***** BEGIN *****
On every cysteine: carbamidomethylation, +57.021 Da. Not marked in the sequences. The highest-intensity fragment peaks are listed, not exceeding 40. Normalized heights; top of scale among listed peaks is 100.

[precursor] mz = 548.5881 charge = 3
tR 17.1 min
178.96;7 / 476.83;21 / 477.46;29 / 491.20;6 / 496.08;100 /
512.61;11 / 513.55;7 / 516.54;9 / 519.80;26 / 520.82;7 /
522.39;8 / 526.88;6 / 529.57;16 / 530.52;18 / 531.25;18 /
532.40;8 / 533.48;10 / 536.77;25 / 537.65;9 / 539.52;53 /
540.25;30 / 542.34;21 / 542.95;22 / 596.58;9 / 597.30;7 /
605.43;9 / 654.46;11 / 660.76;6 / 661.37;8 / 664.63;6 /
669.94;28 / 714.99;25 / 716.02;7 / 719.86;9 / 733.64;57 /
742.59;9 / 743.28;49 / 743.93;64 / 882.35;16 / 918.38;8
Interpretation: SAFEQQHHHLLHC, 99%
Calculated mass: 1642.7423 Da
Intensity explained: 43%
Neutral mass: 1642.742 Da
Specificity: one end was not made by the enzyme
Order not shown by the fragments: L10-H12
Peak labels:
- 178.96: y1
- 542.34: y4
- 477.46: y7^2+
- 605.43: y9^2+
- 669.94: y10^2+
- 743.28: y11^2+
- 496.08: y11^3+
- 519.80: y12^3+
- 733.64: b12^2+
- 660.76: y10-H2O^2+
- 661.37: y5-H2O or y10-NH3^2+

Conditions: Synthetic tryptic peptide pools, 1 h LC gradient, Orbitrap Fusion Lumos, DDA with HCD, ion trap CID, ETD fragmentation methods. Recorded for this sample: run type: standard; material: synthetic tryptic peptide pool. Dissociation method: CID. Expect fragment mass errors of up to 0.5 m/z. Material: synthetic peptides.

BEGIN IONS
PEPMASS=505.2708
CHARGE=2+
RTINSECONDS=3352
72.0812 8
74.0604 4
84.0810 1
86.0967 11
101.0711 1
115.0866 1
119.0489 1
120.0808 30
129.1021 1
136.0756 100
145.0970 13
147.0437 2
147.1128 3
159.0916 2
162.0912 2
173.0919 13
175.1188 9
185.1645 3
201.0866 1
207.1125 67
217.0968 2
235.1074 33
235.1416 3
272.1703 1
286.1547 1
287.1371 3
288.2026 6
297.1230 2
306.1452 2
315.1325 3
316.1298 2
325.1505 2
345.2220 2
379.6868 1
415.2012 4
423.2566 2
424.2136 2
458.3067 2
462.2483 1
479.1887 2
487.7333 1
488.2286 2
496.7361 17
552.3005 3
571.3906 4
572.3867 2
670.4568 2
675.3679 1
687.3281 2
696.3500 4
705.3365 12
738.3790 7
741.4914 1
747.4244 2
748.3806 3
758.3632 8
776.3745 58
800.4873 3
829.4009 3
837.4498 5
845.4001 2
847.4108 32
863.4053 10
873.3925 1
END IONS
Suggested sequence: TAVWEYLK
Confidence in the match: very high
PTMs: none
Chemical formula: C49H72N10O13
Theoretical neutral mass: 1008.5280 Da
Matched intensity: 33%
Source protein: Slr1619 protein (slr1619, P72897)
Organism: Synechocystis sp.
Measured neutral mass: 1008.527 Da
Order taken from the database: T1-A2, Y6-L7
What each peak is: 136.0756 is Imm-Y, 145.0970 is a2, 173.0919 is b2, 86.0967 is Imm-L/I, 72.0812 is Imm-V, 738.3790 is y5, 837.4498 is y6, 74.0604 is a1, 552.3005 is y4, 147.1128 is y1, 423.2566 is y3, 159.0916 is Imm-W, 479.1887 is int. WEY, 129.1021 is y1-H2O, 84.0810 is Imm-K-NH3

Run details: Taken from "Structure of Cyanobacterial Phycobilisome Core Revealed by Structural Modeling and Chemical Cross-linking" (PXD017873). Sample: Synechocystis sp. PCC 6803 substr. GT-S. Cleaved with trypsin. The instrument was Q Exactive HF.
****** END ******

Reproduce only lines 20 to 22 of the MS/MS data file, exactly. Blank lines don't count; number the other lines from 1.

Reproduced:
- 542.34: y4
- 477.46: y7^2+
- 605.43: y9^2+